“Mitch, I don’t allow myself any more self-pity than that. A little each morning, a few tears, and that’s all.” I thought about all the people I knew who spent many of their waking hours feeling sorry for themselves. How useful it would be to put a daily limit on self-pity. Just a few minutes, then on with the day. And if Morrie could do it, with such a horrible disease . . . ― Mitch Albom,
Self-pity, in measured doses, is a natural expression of grief and sadness. It is part of being human. God would expect no less from us. It can even be beneficial. As we get in touch with our personal emotions, we can be more empathetic towards others.
But, there is a time and a place for self-pity. If it spills over too broadly, our relationships can become terribly imbalanced. This is particularly insidious when parents confide their troubles with their children, often at ages where they can not possibly understand. Such children are then saddled with emotional burdens such that their childhood is robbed away from them.
This happens so often in divorced relationships. Rather than communicate with each other, the parents send messages through their children, often loaded with emotional baggage. Parents then look to their children for consolation and a vicious, pitiful cycle is set in motion.
As a child of divorced parents and now, one who has been divorced, I am keenly aware of this terrible tendency. My parents each did a good job of having their emotional needs met without coming to me. I hope I have done the same. In today’s world, there are so many expressive outlets for unhealthy self-pity. Facebook is the most notorious. I cringe whenever I see persons within broken relationships battling it out on the pseudo-safe screen. No good can come of this. Scripture says to speak the truth in love (see Ephesians 4.15). On-line rants are anything but truthful and certainly not loving.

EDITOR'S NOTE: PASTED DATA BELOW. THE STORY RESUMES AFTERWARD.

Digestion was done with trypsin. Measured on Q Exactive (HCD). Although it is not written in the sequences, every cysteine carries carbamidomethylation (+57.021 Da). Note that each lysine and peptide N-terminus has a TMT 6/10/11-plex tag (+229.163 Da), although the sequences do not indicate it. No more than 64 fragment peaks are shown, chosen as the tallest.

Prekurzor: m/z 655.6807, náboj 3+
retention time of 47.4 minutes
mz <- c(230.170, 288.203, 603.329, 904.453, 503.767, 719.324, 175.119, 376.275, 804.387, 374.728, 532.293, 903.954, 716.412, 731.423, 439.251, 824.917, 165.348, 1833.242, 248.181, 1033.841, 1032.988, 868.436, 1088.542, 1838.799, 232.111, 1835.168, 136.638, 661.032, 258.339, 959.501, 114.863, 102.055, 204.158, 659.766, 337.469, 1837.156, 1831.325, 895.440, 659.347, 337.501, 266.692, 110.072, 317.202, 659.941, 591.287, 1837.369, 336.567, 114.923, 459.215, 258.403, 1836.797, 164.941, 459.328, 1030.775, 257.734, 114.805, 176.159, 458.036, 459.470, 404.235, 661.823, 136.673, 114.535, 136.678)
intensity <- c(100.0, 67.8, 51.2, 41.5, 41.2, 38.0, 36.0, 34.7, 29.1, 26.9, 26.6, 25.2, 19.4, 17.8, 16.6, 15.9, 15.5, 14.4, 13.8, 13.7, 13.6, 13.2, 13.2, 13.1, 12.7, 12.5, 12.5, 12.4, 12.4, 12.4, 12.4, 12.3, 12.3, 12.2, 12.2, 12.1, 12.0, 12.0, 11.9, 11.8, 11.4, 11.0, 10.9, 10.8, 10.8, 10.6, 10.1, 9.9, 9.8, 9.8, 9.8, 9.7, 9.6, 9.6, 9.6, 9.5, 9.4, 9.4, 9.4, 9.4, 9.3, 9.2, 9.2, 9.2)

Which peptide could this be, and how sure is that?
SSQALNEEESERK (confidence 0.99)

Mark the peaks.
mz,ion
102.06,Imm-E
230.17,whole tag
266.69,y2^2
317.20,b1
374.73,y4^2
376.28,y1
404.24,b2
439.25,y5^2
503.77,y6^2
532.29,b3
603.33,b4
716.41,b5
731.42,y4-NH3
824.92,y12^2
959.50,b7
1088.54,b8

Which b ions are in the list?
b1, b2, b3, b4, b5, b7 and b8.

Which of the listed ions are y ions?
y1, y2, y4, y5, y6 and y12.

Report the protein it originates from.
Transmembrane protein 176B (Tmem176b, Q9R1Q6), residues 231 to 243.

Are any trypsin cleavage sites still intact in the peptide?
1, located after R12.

So, what is the time and place for self-pity? Certainly, close friendships offer the opportunity to mutually share one another’s burdens. As someone who has a mental illness (and many emotional needs), I have found it beneficial to have many friends I can turn to so as not to burn any one out. With texting, I can even reach out night and day. Daytime to those who work from home and can take breaks. Nighttime to those who unwind from the day. Even midnight and the early morning hours to those in different time zones.
“A friend is someone who knows all about you and still loves you.”― Elbert Hubbard
Good friendships move beyond venting and self-pity. A healthy, balanced relationship is marked by emotional honesty. With our best friends we can express the broad spectrum of emotions: mad, sad, glad, afraid. We don’t have to hold anything back, though it is still important not to let ourselves get carried away such that we ignore the needs of our friend. When we are emotionally honest with our friends, we grow closer. Our bond is strengthened. When we put on a mask, a good friend calls us out on our BS.
Our closest friends may want to soothe our pain, but if they know us well, they won’t try to fix our problems. When I was in group therapy and someone started to cry, inevitably there was someone who would frantically search for a box of tissues. The therapist would gently ask them to wait. Tears need to be shed, not stifled, if there is to be emotional growth.
Those who sow with tears will reap with songs of joy. (Psalm 126:5)